In order to evaluate progress during the development or to assess individual differences in spelling skills, ordinarily, a dictation test is used in primary education. The teacher dictates the word, and children have to spell subsequently the word from memory. In the current study also, a dictation test is used to determine the spelling skills before and after the experimental exercises in spelling. One rather basic format of training in spelling then is to repeatedly dictate a word auditorily and providing feedback concerning the spelling produced in order to allow children to learn from the result. Because the format of the type of exercise is quite comparable with the format of the pre- and posttests (cf., Searleman & Herrmann, 1994), it can be expected that the children may profit considerably from such training. However, given the phonological deficits of poor spellers, it seems reasonable to predict that extra phonological help during the exercises may be beneficial and would result in even higher learning gains. The phonological cues provided during practice should of course be adapted to the specific problem in spelling at hand.

One difficulty in spelling is that there often are inconsistent phoneme–grapheme relations. For example, the words ‘beer’ and ‘hear’ have a similar phoneme in the middle, but different graphemes for this phoneme. In these words, you have to know the exact orthographic structure to spell the words correctly after dictation. In an opaque language, like English, there are relatively many inconsistent phoneme–grapheme relations. In a more transparent language, such as Dutch, phoneme–grapheme relations are generally one-to-one, which means that most words can be spelled by a simple strategy of phoneme–grapheme translation. Nevertheless, in Dutch too, there are words that are not easy to spell.

Problems arise in some multi-syllabic words, for example, in the orthographic representation of phoneme durations where a set of context-sensitive phonological rules needs to be applied (cf. for other orthographies: Juul & Sigurdsson, 2005; Lehtonen & Bryant, 2005). In Dutch singular word forms, long vowel phonemes are represented by geminated, sometimes referred to as doubled, vowels (eg., noot [nut]), whereas short vowel phonemes are spelled with a single letter (eg., kat [cat]).In the plural form, however, a long vowel phoneme, which occurs at syllable boundary, in open syllables is spelled with a single letter (eg., noten [nuts]). In plural words with a closed syllable, double consonants mark preceding short vowel phonemes (e.g., katten [cats]). In other types of Dutch words that do not have long or short vowel phonemes in singular form, for example in words that contain digraphs, one can most often add -en to the singular word form for plural spelling [e.g., kuil (hole) for singular and kuilen (holes) for plural]. In analogy to these types of words, second graders tend to spell plural forms of words with long or short vowel phonemes consistently with adding the plural suffix -en to singular forms (e.g., incorrect: nooten, katen, correct: noten, katten). Even fourth graders sometimes experience problems with these variations in vowel elimination in open syllables and consonant doublings in closed syllables in plural forms (Landerl & Reitsma, 2005; Notenboom & Reitsma, 2007). Knowledge of the spelling of the singular word form may interfere with the spelling of the plural form, for example in the word noten: The singular form is noot, which has a long vowel phoneme spelling with a geminated vowel, but the plural spelling is noten with a single letter. The question then is how phonological cues can be provided during exercises in spelling when this difficulty in spelling is addressed. One plausible way would be to emphasize the short and long vowel phonemes by explicitly segmenting the word into syllables. When words are segmented in syllables, the singular word form is less easy to recognize, and attention can be focused to the phonological level and may, consequently, not interfere with applying the conditional phonological rules.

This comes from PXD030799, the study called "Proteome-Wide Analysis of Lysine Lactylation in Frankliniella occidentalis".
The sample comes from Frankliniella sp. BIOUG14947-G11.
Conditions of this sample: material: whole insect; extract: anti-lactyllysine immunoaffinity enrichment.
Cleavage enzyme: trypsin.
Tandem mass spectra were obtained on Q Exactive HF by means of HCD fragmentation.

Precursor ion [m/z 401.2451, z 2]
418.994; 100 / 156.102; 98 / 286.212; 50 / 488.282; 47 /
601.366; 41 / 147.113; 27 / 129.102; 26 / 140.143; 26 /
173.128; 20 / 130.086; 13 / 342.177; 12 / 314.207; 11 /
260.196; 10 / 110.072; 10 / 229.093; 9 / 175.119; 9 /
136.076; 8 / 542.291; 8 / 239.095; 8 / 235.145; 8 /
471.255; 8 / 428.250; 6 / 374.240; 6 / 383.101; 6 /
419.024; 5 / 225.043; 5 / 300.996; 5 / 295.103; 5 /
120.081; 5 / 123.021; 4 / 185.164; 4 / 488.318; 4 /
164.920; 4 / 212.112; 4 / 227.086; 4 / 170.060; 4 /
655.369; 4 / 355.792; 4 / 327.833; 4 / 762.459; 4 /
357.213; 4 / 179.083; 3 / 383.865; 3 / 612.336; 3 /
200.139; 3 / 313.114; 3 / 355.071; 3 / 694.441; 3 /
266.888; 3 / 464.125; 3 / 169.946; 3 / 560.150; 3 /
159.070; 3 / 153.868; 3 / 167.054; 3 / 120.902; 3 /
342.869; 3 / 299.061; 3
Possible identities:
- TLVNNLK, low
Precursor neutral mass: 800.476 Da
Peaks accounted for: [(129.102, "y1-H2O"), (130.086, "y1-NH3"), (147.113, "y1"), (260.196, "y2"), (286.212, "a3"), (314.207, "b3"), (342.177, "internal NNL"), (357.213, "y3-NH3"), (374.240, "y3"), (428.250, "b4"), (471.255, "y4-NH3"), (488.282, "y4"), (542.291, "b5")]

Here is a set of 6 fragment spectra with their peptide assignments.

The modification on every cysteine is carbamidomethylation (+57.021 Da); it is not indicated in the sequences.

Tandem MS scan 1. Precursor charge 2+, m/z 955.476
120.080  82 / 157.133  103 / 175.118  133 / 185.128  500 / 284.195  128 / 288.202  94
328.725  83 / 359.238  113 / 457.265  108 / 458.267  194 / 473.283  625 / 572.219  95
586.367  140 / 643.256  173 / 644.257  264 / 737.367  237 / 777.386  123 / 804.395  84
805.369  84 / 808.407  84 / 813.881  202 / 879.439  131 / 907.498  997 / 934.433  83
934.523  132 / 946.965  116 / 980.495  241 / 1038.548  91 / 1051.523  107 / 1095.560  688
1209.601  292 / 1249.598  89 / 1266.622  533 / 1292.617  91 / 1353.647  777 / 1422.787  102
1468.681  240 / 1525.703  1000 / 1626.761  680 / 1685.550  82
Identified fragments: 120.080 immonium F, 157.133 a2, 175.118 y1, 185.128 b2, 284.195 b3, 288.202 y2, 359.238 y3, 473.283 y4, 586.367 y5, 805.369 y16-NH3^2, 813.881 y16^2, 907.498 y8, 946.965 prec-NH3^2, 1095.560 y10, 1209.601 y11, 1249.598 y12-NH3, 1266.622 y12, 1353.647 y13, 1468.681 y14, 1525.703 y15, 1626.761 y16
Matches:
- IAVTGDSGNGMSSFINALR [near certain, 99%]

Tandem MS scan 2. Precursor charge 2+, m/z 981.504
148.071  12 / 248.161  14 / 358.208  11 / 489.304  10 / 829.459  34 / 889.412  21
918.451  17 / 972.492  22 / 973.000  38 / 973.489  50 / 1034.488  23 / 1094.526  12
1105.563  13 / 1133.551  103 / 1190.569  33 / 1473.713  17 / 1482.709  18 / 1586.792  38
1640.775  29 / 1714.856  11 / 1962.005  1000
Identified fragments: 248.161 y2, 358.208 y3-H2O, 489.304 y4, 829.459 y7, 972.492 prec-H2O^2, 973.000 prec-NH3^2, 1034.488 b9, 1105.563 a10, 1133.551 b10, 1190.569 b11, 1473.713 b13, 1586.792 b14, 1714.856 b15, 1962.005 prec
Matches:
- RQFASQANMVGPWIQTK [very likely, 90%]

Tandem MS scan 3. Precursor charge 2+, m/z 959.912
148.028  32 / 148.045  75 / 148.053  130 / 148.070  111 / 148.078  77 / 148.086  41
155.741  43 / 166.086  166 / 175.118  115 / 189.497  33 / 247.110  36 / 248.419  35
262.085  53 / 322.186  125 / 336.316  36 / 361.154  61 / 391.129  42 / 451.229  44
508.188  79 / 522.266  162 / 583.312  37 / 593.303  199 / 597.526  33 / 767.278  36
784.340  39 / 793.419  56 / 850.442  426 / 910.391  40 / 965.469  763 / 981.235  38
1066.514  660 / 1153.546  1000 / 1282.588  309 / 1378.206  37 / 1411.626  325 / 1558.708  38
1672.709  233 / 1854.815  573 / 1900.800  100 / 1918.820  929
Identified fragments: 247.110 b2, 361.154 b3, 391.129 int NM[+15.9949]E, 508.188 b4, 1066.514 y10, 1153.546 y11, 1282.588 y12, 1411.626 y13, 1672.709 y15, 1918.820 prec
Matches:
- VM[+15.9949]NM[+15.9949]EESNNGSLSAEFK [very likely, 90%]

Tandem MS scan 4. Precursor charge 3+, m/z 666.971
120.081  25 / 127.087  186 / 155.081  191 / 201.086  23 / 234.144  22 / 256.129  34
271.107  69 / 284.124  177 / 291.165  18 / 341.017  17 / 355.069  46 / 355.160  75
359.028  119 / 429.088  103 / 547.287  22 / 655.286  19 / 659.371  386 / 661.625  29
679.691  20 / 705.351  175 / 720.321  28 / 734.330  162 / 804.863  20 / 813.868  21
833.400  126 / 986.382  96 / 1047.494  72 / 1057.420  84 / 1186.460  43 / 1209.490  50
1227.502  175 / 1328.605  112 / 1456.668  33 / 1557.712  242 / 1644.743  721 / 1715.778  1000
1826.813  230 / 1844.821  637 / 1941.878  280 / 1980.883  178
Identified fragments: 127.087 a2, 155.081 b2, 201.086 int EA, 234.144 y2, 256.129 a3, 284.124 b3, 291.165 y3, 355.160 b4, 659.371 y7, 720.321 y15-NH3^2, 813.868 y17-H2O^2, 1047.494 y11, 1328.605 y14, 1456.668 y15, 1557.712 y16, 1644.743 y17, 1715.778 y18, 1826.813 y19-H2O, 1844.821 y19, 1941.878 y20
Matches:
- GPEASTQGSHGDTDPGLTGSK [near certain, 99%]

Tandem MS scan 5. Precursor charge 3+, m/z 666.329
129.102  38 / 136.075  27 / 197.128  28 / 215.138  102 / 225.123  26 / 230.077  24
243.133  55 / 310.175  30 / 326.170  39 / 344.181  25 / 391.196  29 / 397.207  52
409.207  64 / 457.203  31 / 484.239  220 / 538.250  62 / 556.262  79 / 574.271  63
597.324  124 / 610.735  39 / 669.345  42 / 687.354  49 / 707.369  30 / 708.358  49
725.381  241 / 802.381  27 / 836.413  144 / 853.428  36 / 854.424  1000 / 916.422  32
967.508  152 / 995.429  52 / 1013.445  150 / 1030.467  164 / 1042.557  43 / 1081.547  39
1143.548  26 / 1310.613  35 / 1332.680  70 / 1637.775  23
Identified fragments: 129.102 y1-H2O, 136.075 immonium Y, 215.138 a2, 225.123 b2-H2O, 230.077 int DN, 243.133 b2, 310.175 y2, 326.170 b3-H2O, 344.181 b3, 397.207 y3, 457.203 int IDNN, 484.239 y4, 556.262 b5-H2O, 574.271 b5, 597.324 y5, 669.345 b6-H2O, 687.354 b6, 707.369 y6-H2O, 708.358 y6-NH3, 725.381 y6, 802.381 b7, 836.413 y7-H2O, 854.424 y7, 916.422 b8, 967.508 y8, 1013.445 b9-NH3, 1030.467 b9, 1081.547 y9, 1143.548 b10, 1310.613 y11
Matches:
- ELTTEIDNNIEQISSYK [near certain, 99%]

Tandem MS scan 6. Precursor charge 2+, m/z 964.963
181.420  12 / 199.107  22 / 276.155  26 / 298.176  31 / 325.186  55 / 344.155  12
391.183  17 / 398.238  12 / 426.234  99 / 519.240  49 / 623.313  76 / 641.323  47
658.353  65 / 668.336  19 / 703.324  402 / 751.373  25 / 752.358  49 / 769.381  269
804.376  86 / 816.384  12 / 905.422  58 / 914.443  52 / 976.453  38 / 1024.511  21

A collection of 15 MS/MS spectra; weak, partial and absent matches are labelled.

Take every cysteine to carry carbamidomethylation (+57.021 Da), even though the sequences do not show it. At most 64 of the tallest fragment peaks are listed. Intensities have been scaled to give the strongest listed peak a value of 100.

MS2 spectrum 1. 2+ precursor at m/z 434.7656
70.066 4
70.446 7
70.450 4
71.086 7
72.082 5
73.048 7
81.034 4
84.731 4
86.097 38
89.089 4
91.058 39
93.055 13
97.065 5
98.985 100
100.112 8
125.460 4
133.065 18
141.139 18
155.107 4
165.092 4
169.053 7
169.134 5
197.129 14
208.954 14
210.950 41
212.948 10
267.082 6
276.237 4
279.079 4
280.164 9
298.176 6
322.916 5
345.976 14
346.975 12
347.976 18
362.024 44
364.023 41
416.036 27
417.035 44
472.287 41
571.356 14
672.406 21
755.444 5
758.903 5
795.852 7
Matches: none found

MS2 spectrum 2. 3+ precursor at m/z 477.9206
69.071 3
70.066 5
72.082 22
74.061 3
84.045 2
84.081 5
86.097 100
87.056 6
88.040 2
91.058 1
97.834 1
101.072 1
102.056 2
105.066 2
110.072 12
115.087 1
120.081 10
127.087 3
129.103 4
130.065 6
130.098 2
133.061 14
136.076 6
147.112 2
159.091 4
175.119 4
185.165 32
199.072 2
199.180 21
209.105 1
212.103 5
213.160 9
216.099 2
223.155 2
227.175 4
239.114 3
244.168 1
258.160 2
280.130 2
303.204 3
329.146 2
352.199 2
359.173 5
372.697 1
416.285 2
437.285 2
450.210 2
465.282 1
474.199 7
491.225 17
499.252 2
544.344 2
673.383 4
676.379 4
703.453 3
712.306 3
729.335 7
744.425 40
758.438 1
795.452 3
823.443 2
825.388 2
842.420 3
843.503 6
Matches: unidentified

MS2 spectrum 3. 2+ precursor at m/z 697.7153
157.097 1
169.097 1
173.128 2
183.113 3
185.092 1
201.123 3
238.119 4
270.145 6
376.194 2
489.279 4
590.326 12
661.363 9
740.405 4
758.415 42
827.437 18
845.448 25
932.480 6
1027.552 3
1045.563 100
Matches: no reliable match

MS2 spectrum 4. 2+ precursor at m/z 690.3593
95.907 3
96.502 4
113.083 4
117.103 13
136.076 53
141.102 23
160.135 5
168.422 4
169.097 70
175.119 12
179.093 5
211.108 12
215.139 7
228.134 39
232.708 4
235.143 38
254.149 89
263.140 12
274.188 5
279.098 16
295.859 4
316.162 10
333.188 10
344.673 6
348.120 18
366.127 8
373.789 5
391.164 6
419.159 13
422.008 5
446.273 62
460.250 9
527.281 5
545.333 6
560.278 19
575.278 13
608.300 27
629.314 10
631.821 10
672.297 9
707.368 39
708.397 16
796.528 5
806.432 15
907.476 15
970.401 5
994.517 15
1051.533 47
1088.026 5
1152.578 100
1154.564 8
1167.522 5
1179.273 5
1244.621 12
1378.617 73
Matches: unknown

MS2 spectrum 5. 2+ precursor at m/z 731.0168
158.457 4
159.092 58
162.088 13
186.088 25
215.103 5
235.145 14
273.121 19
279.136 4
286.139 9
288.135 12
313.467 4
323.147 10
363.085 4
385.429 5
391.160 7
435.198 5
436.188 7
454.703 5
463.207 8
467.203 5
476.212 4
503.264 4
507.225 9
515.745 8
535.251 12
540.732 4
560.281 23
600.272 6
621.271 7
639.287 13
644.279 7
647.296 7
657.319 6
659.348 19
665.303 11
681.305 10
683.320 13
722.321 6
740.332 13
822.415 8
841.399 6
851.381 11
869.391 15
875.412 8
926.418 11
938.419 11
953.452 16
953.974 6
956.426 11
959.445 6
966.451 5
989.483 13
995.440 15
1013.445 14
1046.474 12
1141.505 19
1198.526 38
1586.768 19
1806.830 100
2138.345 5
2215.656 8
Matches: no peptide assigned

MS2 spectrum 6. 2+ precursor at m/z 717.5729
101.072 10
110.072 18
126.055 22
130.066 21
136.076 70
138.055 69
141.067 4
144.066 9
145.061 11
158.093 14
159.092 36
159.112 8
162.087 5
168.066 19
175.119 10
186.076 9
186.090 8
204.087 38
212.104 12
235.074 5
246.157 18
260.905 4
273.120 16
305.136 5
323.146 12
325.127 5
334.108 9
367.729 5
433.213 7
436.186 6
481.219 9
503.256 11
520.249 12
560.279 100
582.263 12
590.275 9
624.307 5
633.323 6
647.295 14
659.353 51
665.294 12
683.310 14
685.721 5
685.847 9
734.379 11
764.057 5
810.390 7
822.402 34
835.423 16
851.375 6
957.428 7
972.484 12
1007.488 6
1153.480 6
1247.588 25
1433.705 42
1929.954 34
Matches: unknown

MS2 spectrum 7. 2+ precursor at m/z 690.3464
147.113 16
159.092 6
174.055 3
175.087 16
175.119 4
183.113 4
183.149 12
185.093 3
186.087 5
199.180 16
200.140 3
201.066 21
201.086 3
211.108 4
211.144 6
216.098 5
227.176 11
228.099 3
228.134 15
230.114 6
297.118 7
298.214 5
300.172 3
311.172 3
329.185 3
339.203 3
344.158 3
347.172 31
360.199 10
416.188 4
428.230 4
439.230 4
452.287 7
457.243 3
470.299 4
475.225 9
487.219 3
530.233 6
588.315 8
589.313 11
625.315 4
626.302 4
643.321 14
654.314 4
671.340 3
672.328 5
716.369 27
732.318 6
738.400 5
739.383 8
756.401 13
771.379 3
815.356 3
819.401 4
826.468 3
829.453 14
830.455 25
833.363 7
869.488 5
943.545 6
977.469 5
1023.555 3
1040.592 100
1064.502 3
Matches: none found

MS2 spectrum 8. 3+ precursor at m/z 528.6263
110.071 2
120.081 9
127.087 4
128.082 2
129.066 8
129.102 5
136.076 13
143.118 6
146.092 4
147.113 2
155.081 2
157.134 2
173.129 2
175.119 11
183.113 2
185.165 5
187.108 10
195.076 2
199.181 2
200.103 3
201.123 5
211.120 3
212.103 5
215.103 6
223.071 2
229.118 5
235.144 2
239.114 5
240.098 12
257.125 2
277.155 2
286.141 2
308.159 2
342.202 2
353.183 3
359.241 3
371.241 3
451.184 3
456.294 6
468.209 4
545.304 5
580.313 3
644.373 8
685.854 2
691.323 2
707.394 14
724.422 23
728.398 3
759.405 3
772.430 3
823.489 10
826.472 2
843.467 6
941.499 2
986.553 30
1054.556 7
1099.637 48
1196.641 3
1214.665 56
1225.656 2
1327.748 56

In addition to plural words with open syllables ending with the suffix -en, a group of singular words exist in the Dutch language that also have open syllables. These words do not have singular word forms that could interfere in spelling, for example, the word boter [butter], because the word boter is already a singular word form itself. The spelling of these types of words remains, however, relatively difficult because these open-syllable singular words do not occur very frequently and also because children tend to spell these words phonologically (with two vowels instead of one, e.g., booter). These types of words are also included in the experiment, as children may benefit from segmentation cues in these words too because attention can be focused to the phonological level.